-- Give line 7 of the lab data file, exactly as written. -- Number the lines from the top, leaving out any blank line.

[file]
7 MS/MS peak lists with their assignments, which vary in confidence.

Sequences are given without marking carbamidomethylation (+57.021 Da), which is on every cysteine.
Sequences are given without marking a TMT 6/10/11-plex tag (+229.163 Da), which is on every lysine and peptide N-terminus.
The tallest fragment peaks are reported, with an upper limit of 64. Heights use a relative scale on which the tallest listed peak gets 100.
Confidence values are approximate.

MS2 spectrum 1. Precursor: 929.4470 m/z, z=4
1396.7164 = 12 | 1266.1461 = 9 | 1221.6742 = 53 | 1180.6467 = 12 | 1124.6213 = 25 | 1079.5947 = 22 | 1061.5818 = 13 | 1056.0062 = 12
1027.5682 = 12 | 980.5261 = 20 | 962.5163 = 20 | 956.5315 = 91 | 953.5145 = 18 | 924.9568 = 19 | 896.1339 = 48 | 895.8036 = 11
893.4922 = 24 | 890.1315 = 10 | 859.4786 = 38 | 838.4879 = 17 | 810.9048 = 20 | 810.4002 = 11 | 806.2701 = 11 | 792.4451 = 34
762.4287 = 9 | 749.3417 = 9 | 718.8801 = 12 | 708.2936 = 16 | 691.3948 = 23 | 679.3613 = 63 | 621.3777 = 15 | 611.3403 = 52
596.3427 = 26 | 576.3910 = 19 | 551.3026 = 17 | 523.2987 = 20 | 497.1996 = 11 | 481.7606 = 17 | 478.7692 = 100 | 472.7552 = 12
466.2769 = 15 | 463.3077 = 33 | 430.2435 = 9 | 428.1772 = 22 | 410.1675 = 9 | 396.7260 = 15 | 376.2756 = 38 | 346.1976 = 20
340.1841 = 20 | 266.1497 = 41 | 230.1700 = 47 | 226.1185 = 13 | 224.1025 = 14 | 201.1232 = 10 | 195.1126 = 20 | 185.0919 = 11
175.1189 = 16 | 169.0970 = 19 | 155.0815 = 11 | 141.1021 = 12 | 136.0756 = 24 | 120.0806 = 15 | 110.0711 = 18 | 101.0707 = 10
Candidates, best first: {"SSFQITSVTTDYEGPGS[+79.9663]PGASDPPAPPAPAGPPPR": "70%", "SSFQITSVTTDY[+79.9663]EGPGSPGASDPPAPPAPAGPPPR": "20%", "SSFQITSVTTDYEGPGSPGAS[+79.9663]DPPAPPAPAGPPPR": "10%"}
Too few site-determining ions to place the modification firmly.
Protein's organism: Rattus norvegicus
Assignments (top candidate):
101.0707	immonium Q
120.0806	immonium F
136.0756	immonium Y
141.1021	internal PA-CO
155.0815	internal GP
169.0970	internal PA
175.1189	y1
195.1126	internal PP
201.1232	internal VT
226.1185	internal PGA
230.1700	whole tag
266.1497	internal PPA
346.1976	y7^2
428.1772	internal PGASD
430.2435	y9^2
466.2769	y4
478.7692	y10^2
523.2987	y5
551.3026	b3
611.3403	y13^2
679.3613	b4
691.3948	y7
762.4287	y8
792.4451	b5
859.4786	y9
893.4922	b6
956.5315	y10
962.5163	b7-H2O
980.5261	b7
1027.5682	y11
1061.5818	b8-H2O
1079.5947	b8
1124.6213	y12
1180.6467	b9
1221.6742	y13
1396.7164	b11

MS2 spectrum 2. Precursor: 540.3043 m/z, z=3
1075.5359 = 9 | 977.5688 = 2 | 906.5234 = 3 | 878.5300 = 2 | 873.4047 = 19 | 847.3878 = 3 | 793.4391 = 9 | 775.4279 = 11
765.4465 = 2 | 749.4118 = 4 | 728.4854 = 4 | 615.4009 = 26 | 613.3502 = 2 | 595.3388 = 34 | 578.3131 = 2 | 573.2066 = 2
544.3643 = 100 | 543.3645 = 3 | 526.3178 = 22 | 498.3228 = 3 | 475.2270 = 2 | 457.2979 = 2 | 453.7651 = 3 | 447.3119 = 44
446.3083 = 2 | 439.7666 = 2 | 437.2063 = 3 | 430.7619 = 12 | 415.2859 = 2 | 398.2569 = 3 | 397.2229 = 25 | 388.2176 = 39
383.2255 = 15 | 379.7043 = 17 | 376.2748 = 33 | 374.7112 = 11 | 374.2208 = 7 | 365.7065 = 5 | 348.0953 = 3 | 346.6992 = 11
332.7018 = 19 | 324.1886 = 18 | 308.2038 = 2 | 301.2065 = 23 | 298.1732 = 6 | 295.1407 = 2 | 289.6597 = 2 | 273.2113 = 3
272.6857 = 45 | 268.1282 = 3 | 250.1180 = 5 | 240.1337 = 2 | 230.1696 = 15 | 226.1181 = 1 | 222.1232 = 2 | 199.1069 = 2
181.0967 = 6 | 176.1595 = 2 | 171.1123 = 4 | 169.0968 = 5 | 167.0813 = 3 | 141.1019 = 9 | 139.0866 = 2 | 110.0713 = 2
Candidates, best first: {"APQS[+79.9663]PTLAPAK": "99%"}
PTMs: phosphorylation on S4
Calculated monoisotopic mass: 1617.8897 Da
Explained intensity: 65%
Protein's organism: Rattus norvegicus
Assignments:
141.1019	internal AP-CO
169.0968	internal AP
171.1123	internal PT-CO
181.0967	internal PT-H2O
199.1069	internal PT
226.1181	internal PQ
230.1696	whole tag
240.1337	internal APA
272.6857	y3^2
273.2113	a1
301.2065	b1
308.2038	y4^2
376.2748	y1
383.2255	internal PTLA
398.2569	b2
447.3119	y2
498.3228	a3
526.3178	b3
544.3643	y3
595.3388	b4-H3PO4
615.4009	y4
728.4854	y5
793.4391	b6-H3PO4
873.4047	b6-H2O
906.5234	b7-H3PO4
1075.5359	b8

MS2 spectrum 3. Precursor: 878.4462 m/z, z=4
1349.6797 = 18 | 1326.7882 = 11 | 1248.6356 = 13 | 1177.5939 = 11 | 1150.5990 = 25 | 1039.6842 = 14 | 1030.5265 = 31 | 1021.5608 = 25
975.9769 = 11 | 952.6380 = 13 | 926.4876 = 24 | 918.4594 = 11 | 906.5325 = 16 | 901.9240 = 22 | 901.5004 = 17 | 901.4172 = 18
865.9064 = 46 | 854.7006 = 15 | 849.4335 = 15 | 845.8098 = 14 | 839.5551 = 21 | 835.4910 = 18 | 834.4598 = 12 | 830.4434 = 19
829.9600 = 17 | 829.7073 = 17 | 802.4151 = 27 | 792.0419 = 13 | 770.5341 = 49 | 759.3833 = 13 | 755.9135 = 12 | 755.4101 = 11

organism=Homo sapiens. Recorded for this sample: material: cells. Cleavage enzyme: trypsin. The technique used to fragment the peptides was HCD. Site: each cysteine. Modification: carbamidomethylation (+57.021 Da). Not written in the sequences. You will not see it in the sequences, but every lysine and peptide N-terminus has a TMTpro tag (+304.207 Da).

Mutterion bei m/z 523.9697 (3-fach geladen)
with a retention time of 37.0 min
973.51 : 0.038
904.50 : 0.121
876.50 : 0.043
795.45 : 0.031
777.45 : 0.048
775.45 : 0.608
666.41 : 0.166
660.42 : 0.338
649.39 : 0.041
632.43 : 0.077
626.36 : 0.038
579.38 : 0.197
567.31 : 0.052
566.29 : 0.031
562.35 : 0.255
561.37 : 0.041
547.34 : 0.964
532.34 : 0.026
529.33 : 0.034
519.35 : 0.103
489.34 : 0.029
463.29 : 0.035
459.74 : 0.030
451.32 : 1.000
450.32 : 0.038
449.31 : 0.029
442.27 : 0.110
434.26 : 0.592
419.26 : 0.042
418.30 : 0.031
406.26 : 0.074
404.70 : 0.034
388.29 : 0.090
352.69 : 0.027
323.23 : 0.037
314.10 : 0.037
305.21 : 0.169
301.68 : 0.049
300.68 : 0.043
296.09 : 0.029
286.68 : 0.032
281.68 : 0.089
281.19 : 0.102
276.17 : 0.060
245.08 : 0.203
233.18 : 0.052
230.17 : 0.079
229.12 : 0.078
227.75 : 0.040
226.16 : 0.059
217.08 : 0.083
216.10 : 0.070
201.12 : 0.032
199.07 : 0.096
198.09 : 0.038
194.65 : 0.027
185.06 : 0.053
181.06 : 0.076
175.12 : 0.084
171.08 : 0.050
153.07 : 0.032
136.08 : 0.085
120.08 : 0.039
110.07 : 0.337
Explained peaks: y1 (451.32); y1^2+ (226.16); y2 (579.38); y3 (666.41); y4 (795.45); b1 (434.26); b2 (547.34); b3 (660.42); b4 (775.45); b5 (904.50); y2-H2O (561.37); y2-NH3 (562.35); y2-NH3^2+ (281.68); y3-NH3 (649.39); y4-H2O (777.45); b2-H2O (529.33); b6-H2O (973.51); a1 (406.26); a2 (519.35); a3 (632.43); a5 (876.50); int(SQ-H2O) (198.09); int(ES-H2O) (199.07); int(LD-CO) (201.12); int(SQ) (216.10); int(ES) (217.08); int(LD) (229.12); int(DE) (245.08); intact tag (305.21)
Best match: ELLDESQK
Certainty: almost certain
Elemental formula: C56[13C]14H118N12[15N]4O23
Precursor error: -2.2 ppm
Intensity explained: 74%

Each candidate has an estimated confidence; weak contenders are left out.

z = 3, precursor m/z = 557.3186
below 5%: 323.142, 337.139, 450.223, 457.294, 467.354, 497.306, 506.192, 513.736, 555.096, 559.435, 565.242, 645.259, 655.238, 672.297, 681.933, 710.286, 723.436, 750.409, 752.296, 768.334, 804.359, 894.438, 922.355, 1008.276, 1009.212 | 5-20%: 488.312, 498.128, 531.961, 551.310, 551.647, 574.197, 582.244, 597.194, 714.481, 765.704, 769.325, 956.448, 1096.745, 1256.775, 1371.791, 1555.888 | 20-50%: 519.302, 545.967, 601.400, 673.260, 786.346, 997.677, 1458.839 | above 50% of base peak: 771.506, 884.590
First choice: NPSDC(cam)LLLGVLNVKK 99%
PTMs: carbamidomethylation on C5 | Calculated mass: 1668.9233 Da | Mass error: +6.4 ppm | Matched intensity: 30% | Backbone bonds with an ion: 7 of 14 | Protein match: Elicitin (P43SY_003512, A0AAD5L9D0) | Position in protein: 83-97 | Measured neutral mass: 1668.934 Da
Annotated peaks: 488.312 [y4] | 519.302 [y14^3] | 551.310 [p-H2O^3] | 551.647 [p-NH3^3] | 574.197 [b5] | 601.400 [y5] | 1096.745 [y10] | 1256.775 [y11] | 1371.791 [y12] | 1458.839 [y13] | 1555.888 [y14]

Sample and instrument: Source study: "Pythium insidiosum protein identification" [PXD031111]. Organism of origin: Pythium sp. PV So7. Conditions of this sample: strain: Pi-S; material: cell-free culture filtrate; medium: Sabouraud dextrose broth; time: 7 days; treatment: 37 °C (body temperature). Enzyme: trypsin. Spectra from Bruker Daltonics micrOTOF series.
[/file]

1396.7164 = 12 | 1266.1461 = 9 | 1221.6742 = 53 | 1180.6467 = 12 | 1124.6213 = 25 | 1079.5947 = 22 | 1061.5818 = 13 | 1056.0062 = 12